Philadelphia City Hall Credit: Wikimedia Commons

Correction appended

Go low enough into City Hall, and you’ll start thinking you’re in a prison. The walls and floors are unfinished,

Eventually, you end up here. In this chamber just below where people toss coins above, this space was actually used as a prison cell for Gerard Butler’s character in “Law Abiding Citizen.”

It’s one of many odd locations inside City Hall. Most of the floors feature the expected: offices for the Mayor’s employees and City Council and the courts. But go near the top and the bottom and it doesn’t feel like a city building. Get down to the basement, in fact, and things start to look more like an episode of “Hoarders.”

These are the lesser-traveled areas of City Hall:

Where X marks the spot

The seventh floor is the last main floor of City Hall before you start getting to partial floors and even higher up the tower featuring the Billy Penn statue. And given that it’s so close to the top it has to bear the load for the tower. These X’s, pictured above in the Public Property office, are load-bearing infrastructure to support Billy Penn.

The empty rooms of the 8th floor

Most of City Hall is occupied. There are 700-some rooms, and many departments wish they could have more space. About the only areas of the building open are on the eighth and ninth floors, which barely pass as floors.

To get up to the eighth floor, you have to take staircases positioned at access points on the seventh floor. To get up to the ninth floor, you have to take a staircase positioned from the one of the access points on the eighth floor. Most of the inhabited rooms on the eighth and ninth floors are climate-controlled evidence rooms for police. Some of the ninth floor is closed off because of asbestos issues.

One empty room on the eighth floor was used by contractors working on Dilworth Park before it was completed.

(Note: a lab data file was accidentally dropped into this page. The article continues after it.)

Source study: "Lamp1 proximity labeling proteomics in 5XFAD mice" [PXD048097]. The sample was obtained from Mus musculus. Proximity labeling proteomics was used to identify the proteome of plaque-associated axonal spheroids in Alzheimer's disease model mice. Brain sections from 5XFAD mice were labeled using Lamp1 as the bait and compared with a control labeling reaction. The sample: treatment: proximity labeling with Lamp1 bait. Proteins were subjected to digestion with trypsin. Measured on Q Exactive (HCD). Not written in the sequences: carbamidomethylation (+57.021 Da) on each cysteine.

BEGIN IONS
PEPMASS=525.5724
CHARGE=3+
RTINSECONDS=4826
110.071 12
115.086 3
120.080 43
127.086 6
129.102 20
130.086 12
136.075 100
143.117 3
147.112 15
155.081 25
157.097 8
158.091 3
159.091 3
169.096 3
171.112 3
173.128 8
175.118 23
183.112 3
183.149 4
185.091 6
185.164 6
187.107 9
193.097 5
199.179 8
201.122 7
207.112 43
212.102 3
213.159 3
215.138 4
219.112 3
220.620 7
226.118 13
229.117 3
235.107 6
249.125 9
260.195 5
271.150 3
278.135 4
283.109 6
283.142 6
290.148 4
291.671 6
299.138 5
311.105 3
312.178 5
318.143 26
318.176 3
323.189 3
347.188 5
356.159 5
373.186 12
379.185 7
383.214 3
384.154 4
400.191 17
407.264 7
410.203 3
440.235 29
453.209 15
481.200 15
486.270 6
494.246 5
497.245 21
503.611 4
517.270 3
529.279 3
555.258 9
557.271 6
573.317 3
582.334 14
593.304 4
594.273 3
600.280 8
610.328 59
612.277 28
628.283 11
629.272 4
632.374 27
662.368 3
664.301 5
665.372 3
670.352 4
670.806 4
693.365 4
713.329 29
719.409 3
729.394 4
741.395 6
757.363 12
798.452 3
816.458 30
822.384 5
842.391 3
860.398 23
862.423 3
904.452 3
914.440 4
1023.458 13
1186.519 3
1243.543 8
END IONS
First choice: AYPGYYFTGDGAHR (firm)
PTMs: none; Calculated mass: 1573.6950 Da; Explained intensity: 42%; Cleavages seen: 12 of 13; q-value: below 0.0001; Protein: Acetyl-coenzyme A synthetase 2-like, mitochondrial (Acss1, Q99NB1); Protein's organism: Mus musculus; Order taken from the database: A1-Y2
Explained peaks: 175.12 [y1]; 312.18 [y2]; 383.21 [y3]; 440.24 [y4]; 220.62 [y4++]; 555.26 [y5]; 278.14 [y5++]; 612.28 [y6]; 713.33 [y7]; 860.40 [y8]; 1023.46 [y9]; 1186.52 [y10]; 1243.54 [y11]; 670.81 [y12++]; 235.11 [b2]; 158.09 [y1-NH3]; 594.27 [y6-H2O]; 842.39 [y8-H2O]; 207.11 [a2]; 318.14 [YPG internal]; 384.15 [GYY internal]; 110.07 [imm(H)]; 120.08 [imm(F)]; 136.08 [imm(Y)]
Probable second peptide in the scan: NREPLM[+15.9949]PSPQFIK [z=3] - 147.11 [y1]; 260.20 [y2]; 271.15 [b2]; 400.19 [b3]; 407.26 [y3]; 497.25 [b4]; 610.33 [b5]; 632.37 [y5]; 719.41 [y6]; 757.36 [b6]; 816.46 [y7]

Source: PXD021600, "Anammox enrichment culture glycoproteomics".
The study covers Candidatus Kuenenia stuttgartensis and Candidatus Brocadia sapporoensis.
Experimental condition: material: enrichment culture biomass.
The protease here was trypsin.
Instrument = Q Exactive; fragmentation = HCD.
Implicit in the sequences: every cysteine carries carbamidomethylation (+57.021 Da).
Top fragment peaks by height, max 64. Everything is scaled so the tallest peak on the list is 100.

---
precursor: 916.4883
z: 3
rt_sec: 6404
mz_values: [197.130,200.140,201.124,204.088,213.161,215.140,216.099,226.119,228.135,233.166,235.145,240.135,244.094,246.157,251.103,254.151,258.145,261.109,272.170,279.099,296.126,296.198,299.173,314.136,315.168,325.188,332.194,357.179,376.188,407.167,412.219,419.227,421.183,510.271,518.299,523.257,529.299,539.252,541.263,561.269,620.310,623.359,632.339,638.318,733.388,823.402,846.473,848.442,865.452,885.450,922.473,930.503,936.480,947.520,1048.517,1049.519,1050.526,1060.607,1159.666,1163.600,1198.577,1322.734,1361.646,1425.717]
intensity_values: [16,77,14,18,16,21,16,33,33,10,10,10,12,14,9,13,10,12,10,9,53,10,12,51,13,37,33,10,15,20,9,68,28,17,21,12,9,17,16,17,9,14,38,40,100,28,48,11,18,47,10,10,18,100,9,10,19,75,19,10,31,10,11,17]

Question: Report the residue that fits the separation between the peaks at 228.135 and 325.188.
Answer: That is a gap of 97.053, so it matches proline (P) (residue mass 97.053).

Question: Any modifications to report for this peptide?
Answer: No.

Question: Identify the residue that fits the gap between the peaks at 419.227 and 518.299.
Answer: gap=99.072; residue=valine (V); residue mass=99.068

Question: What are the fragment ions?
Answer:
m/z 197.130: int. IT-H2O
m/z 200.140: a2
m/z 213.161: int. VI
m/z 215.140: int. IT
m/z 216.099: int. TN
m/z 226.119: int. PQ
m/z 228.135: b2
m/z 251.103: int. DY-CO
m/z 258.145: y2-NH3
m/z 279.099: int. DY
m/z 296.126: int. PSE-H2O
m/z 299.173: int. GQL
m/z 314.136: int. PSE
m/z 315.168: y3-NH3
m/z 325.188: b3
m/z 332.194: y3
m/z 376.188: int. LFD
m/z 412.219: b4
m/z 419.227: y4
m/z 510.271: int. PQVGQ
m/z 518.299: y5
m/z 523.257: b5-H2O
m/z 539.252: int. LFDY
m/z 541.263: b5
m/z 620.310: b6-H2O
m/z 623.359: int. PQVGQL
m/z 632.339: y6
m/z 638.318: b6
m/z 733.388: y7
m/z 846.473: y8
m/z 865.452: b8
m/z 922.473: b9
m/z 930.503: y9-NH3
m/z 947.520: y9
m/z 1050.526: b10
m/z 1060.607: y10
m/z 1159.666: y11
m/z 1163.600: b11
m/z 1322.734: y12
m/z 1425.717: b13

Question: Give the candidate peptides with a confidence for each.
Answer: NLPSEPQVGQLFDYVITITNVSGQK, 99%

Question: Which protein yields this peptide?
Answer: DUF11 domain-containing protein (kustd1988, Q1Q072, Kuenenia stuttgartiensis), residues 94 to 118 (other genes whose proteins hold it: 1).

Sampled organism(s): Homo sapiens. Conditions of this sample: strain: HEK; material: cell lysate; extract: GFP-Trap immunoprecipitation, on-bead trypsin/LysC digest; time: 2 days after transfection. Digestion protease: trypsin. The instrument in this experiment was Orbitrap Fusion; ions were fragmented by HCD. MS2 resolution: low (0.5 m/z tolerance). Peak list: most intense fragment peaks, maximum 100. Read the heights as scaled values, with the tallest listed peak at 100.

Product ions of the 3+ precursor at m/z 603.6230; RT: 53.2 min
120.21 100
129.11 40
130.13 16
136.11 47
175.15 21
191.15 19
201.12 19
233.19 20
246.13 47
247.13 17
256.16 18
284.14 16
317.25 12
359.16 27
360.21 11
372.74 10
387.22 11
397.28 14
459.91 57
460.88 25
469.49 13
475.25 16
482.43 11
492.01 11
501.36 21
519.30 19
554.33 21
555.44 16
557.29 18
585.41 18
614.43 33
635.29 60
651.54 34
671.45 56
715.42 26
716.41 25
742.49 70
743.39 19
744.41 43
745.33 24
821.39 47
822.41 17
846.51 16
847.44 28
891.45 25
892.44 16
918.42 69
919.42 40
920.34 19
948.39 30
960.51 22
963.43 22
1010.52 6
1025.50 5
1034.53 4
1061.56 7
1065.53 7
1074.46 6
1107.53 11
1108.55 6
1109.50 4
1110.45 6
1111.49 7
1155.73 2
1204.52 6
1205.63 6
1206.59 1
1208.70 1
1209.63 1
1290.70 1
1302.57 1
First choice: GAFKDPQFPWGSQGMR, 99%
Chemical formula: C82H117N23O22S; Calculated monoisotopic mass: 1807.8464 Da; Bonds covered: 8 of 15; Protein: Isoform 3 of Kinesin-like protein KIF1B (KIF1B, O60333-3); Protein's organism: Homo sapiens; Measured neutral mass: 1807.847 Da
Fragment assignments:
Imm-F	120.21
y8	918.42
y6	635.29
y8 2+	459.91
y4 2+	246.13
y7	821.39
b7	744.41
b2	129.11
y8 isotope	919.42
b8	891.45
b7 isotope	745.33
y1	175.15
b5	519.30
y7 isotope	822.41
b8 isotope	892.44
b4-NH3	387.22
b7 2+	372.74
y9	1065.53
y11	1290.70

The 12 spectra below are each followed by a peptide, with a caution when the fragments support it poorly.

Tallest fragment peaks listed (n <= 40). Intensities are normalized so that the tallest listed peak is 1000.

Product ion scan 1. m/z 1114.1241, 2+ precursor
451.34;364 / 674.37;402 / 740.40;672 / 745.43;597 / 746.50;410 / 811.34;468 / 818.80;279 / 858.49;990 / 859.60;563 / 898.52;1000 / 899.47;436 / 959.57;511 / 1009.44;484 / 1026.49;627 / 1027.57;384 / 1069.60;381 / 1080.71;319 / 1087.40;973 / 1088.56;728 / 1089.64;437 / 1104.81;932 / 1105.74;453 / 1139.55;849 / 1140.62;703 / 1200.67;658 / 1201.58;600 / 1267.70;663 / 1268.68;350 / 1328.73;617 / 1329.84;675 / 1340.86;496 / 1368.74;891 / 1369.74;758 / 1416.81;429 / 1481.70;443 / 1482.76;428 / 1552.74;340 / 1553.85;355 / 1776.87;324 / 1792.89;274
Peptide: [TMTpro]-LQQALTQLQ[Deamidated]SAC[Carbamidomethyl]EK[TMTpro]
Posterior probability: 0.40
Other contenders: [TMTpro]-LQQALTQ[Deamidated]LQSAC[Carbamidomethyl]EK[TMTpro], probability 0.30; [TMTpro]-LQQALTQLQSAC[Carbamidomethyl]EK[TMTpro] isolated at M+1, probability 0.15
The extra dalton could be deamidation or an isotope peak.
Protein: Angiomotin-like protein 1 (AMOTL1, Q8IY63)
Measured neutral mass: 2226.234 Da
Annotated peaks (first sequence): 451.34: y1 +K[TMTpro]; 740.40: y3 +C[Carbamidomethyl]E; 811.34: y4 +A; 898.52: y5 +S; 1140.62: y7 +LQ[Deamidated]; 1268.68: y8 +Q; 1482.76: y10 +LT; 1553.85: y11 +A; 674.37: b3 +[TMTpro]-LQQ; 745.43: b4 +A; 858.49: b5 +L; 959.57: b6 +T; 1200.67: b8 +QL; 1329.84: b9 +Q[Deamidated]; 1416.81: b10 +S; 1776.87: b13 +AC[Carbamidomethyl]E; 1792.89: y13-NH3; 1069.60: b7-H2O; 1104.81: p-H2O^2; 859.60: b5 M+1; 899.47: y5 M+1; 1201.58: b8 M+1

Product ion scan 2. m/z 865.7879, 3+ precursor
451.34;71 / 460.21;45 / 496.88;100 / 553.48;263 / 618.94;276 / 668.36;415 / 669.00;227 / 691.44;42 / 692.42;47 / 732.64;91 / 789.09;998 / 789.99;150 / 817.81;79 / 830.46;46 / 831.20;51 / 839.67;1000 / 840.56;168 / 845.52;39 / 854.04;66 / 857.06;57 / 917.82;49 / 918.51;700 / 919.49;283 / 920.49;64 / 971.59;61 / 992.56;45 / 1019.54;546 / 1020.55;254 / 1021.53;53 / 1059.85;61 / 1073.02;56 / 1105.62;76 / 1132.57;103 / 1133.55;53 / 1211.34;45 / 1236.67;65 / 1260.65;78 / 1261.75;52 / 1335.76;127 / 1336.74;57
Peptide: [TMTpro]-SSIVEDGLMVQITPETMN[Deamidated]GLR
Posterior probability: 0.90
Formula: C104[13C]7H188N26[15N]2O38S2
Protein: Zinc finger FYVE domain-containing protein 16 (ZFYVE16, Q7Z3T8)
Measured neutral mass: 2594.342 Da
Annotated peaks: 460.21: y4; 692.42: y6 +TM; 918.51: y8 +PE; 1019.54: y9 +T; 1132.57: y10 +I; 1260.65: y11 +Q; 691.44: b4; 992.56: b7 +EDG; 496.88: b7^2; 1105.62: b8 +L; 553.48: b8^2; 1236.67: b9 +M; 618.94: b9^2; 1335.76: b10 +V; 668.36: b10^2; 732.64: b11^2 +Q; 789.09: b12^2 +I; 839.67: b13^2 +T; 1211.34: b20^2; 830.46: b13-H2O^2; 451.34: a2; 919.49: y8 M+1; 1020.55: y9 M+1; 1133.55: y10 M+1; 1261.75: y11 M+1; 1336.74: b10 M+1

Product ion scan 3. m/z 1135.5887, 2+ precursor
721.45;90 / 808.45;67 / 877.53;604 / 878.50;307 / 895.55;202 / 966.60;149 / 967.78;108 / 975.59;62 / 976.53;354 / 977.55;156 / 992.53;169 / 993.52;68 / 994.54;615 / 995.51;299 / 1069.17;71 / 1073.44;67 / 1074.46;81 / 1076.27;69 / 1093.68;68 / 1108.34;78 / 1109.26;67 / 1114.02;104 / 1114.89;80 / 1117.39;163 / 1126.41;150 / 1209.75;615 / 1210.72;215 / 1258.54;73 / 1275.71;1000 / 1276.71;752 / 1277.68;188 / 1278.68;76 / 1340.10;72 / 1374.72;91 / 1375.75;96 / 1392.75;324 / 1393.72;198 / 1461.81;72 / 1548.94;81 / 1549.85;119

Just outside of that room, a staircase leads up to another empty office perhaps last inhabited by people working on a renovation plan in 2000. This makes sense because there’s a layout plan dated from 2000 still sitting on a desk.

Credit: Mark Dent/Billy Penn

There’s also graffiti apparently dating back to the 1980s.

War-time basement windows

City Hall’s boiler room is in the basement. All the heat for the building is made here. The room has windows that Richard  A. Mariano, build services manager, says were implemented for defense purposes during possible war times. Workers in the room wanted to be able to see out at what was happening outside.

Hoarders: City Hall edition

Aside from the boiler room, microfilm rooms and a loading dock area, most everything else in the City Hall basement is random storage. There are old Christmas decorations, X-ray machines and desks, a forest of desks.

When new administrations come in, the basement can become a free for all, with employees discarding office equipment or needing to use something from the basement on a temporary basis.

Tom McDade, deputy chief of staff for Public Property, said City Hall equipment that costs more than $500 gets a city property tag. When it’s no longer used it has to go through a procurement process before it gets discarded. So in other words the basement is overflowing with office equipment pretty much all of the time.

Mark Dent is a reporter/curator at BillyPenn. He previously worked for the Pittsburgh Post-Gazette, where he covered the Jerry Sandusky scandal, Penn State football and the Penn State administration. His...